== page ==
Understanding the Model Aquatic Health Code (MAHC): Feed Equipment

In Blog, Chemistry, Model Aquatic Health Code by David Jerkins

If you missed the last post where we went over flow meters, click here.

Today, we’re going to be going over some sections of: Feed Equipment

Gone are the days of someone manually adding chemicals multiple times a day and struggling to maintain a proper balance. With today’s technology, equipment is used to maintain chemical levels in a body of water with more precision and oversight than an operator can provide. These sections mandate that all commercial facilities must use automation and feed systems to maintain pH and active disinfectant. Feeders & Devices

Chemical feeders must be used for pH and disinfectant feeds. Do not rely on hand feeding these chemicals. Feeders must only be used for the chemicals approved by the manufacturer. This means don’t use a pump to feed acid if it’s not rated for acid. Automated Controllers

This section simply states that an automated chemistry controller must be used on aquatic venues and must be rated NSF-ANSI 50. Importantly, it also requires that operation manuals be available that include such things as basic maintenance (Probe cleaning, etc.) Knowing how to properly maintain a controller is essential to all pump room maintenance. The controller is the heart of the system, deciding what and when things will happen. Negligence can cause tracking issues which could lead to over or underfeeding, failure of safeties, and much more. Having operating procedures will help prepare staff. Set Point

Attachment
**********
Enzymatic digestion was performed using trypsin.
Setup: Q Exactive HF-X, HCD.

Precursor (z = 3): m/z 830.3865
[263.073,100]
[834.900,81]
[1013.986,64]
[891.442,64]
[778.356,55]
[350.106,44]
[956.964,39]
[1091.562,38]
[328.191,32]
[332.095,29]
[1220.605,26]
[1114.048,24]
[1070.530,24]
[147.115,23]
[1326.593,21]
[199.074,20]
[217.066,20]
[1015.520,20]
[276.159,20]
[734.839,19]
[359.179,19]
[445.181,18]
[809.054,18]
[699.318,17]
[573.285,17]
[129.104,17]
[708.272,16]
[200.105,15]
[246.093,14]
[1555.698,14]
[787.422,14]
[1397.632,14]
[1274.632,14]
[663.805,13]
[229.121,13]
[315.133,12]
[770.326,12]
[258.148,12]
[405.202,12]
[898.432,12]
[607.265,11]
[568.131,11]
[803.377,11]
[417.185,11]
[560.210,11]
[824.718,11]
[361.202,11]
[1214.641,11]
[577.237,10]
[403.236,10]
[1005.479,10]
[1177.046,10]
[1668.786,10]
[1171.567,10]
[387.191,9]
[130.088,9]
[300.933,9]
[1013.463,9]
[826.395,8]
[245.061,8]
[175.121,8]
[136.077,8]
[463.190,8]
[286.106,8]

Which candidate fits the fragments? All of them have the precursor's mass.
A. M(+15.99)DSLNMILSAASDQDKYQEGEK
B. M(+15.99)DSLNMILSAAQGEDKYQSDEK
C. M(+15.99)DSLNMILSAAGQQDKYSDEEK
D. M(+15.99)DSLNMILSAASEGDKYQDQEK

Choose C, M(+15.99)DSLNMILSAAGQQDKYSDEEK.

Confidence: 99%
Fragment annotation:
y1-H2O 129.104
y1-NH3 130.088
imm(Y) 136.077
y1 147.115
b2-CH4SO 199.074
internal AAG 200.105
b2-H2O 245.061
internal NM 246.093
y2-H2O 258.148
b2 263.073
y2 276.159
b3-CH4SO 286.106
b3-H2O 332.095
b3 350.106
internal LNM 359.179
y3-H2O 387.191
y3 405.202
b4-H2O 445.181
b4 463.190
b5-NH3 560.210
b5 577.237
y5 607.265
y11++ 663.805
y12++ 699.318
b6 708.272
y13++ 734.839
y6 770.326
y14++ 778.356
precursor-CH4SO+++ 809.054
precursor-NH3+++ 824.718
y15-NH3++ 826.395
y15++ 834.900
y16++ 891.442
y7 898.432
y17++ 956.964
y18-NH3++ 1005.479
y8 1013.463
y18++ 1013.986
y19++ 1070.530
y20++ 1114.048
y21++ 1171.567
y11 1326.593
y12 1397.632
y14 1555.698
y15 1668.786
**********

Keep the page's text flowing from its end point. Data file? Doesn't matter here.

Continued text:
A setpoint means that the controller must be capable of maintaining a certain level of a value. You can’t just set a timer. Modern controllers give you a target, and it will feed chemicals until it reaches that target, or setpoint, and then stop feeding. Interlock Controls and No or Low Flow Deactivation

In the event of a “No Flow” or “Low Flow” event, it’s crucial to have safety features in place to stop any chemicals from feeding. The recirc pump should be interlocked to equipment electrically so if the pump stops equipment such as chlorine generators, UV systems, etc will stop production. Additionally, either a flow switch connected directly to the equipment, or the flow switch in a chemistry controller that can kill power to equipment should be used. Pumping chemicals during a no flow event is a serious safety concern. Always have safeties in place to prevent equipment from running when there is no flow. The MAHC requires a minimum of two in place. Visual Alarm

It’s important to have alarms to notify staff in the event of something like no flow. Most commonly, the controller can send out an alarm, and depending on the controller, can even send email or SMS notification to let operators/managers know when something has occurred. This is important in case bathers need to be removed from the water immediately.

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